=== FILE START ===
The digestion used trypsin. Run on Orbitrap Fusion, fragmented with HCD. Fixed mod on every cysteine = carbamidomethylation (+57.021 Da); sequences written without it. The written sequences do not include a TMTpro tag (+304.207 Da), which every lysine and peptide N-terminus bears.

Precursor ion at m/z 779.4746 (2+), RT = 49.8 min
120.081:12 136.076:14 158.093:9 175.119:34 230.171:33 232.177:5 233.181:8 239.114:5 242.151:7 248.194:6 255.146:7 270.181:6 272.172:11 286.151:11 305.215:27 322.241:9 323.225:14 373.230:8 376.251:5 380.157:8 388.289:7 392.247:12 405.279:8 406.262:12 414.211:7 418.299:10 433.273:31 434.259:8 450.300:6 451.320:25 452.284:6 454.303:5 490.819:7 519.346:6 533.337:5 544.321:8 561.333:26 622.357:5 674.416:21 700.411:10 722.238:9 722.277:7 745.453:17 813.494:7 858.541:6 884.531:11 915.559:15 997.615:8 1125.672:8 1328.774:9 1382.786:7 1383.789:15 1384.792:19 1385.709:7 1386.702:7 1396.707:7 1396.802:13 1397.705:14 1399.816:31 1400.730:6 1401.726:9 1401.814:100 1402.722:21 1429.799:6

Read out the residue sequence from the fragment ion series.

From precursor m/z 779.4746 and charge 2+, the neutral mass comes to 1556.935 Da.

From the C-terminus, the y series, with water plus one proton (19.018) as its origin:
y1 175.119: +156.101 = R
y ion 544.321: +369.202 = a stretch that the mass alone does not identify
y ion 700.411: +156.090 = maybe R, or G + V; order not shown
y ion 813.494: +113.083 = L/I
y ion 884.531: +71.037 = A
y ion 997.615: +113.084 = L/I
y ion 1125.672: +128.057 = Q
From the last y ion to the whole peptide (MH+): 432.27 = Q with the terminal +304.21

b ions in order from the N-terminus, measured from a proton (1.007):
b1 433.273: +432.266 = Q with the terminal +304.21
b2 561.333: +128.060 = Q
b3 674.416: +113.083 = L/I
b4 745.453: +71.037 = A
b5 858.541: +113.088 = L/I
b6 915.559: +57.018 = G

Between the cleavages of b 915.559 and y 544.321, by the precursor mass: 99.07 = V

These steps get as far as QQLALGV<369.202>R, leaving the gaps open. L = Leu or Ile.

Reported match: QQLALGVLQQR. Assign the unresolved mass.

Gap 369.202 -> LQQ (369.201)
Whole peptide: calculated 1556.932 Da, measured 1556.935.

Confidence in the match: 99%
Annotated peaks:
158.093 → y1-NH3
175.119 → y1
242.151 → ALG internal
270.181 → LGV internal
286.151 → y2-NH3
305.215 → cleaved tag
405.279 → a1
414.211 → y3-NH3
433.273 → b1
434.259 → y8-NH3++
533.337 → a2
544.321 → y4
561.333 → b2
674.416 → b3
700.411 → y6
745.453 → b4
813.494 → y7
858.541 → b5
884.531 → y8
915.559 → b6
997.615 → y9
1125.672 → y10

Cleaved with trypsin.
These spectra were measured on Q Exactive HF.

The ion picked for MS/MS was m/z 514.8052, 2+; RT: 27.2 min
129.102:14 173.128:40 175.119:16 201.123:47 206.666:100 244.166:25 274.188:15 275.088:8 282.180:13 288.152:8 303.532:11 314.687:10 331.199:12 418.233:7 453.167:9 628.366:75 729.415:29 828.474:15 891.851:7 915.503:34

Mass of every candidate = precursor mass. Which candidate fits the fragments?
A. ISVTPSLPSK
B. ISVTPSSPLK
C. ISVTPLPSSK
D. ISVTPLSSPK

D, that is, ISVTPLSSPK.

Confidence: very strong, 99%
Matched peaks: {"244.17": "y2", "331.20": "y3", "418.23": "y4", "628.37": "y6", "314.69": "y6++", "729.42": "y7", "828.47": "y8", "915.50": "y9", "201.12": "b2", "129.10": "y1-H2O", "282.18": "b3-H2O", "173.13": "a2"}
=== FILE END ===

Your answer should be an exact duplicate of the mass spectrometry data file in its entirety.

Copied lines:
The digestion used trypsin. Run on Orbitrap Fusion, fragmented with HCD. Fixed mod on every cysteine = carbamidomethylation (+57.021 Da); sequences written without it. The written sequences do not include a TMTpro tag (+304.207 Da), which every lysine and peptide N-terminus bears.

Precursor ion at m/z 779.4746 (2+), RT = 49.8 min
120.081:12 136.076:14 158.093:9 175.119:34 230.171:33 232.177:5 233.181:8 239.114:5 242.151:7 248.194:6 255.146:7 270.181:6 272.172:11 286.151:11 305.215:27 322.241:9 323.225:14 373.230:8 376.251:5 380.157:8 388.289:7 392.247:12 405.279:8 406.262:12 414.211:7 418.299:10 433.273:31 434.259:8 450.300:6 451.320:25 452.284:6 454.303:5 490.819:7 519.346:6 533.337:5 544.321:8 561.333:26 622.357:5 674.416:21 700.411:10 722.238:9 722.277:7 745.453:17 813.494:7 858.541:6 884.531:11 915.559:15 997.615:8 1125.672:8 1328.774:9 1382.786:7 1383.789:15 1384.792:19 1385.709:7 1386.702:7 1396.707:7 1396.802:13 1397.705:14 1399.816:31 1400.730:6 1401.726:9 1401.814:100 1402.722:21 1429.799:6

Read out the residue sequence from the fragment ion series.

From precursor m/z 779.4746 and charge 2+, the neutral mass comes to 1556.935 Da.

From the C-terminus, the y series, with water plus one proton (19.018) as its origin:
y1 175.119: +156.101 = R
y ion 544.321: +369.202 = a stretch that the mass alone does not identify
y ion 700.411: +156.090 = maybe R, or G + V; order not shown
y ion 813.494: +113.083 = L/I
y ion 884.531: +71.037 = A
y ion 997.615: +113.084 = L/I
y ion 1125.672: +128.057 = Q
From the last y ion to the whole peptide (MH+): 432.27 = Q with the terminal +304.21

b ions in order from the N-terminus, measured from a proton (1.007):
b1 433.273: +432.266 = Q with the terminal +304.21
b2 561.333: +128.060 = Q
b3 674.416: +113.083 = L/I
b4 745.453: +71.037 = A
b5 858.541: +113.088 = L/I
b6 915.559: +57.018 = G

Between the cleavages of b 915.559 and y 544.321, by the precursor mass: 99.07 = V

These steps get as far as QQLALGV<369.202>R, leaving the gaps open. L = Leu or Ile.

Reported match: QQLALGVLQQR. Assign the unresolved mass.

Gap 369.202 -> LQQ (369.201)
Whole peptide: calculated 1556.932 Da, measured 1556.935.

Confidence in the match: 99%
Annotated peaks:
158.093 → y1-NH3
175.119 → y1
242.151 → ALG internal
270.181 → LGV internal
286.151 → y2-NH3
305.215 → cleaved tag
405.279 → a1
414.211 → y3-NH3
433.273 → b1
434.259 → y8-NH3++
533.337 → a2
544.321 → y4
561.333 → b2
674.416 → b3
700.411 → y6
745.453 → b4
813.494 → y7
858.541 → b5
884.531 → y8
915.559 → b6
997.615 → y9
1125.672 → y10

Cleaved with trypsin.
These spectra were measured on Q Exactive HF.

The ion picked for MS/MS was m/z 514.8052, 2+; RT: 27.2 min
129.102:14 173.128:40 175.119:16 201.123:47 206.666:100 244.166:25 274.188:15 275.088:8 282.180:13 288.152:8 303.532:11 314.687:10 331.199:12 418.233:7 453.167:9 628.366:75 729.415:29 828.474:15 891.851:7 915.503:34

Mass of every candidate = precursor mass. Which candidate fits the fragments?
A. ISVTPSLPSK
B. ISVTPSSPLK
C. ISVTPLPSSK
D. ISVTPLSSPK

D, that is, ISVTPLSSPK.

Confidence: very strong, 99%
Matched peaks: {"244.17": "y2", "331.20": "y3", "418.23": "y4", "628.37": "y6", "314.69": "y6++", "729.42": "y7", "828.47": "y8", "915.50": "y9", "201.12": "b2", "129.10": "y1-H2O", "282.18": "b3-H2O", "173.13": "a2"}